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Why does the US need to get rid of the euro (5)
1 Name: Citizen : 2019-01-05 02:43 ID:ocLdAGKW
> Seventy-one years ago, the Axis powers lost WWII, leaving the US with the demanding task of managing its victory and defining a new global architecture. The US did this by setting up ambitious institutions, such as the Bretton Woods system and NATO, and by supporting the European integration project. Institutions have much inertia, which while favoring stability, may prevent vital change in response to evolving situations. This explains both the success of many political projects, and their ultimate fall. The same applies to European integration.
2 Name: Citizen : 2019-01-05 02:44 ID:ocLdAGKW
>Then something happened. The Soviet system collapsed, which among many other things, brought back to the fore what had for centuries been the root cause of much suffering: the difficult relationship between France and Germany. Berlin-wall panic suggested the nonsensical and impossible goal of European political union. The worst possible way was chosen to pursue it, namely by forcing it through establishment of a European monetary union. No democratic or even meaningful political process can take place in an area which does not share a language or national identity. Yet, despite advice to the contrary from prominent US economists (ranging from Feldstein to Krugman), a hasty marriage of convenience between France and Germany, with the single currency as wedding ring, was seen as necessary in Europe in order to avoid intra-European conflict. Much has been written about whether building a political house starting from a monetary roof was actually a mistake. Like any economic choice, the euro affected the distribution of income, creating losers and winners. The latter of course cannot bring themselves to consider it a mistake. While opinions on this point may differ, everybody agrees that as of today the euro is failing.
3 Name: Citizen : 2019-01-05 02:45 ID:ocLdAGKW
>This Wille zur Macht is now backfiring. Keynes’s proposal at the Bretton Woods conference gives us good insights into what is happening. Keynes proposed to settle international trade in a supranational currency, the Bancor, issued by a world bank, which would charge an interest rate on negative and positive Bancor balances. The rationale for this apparently unfair symmetry (why force a creditor to pay interest, rather than earning it?) is that international debtors and creditors both benefit from international finance: thanks to international lending, the former can buy goods they otherwise could not afford, while the latter are able to sell goods that would otherwise remain in stock. By proposing such perishable money, a currency that by design could not be a store of value, Keynes aimed to discourage mercantilism, i.e. the temptation to hoard international assets rather than reinvesting them in the world economy, thus mitigating the potentially destabilizing properties of fixed exchange rates. The euro obtained the opposite result. Its rigidity fostered mercantilism both by helping redirect trade to the benefit of core countries, whose currency is undervalued in real terms, and by preserving the value of their net foreign assets.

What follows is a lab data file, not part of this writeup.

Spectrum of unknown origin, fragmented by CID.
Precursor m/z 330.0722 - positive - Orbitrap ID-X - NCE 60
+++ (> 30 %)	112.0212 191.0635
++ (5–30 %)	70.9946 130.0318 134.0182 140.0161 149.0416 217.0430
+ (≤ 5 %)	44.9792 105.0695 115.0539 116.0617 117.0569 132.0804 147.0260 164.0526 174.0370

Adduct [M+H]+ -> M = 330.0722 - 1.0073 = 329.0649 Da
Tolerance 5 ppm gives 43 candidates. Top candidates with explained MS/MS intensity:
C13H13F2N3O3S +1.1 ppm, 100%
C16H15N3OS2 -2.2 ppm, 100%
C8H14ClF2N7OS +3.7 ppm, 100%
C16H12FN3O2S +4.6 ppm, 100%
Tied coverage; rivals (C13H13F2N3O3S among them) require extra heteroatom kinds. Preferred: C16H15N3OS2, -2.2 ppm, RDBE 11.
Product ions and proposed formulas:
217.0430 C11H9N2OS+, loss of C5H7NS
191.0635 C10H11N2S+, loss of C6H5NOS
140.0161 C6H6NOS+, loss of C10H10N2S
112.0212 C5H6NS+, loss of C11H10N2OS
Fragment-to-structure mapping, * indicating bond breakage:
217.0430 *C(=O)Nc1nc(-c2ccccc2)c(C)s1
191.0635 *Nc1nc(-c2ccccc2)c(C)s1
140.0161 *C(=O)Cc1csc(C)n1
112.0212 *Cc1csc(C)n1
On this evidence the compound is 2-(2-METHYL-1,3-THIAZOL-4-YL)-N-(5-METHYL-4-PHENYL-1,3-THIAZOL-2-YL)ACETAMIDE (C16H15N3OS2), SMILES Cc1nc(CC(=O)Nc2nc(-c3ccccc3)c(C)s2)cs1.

4 Name: Citizen : 2019-01-05 02:46 ID:ocLdAGKW
>Germany romped to victory by manipulating the forex market (as the US Treasury recently recognised), but must now choose between losing everything at once (through the collapse of its debtors) or little by little (through zero or negative interest rates). In the long run, irrational economic choices have no winners: bad economics cannot be good politics. What should have united Europe is now dividing it. The United Kingdom is going, and continental Europe must now choose between increasing confrontation or surrender to German hegemony. The US, like any global player, must reckon with the evidence that the euro has unnecessarily revived the German question, which it was meant to prevent.
5 Name: Citizen : 2019-01-06 21:37 ID:Heaven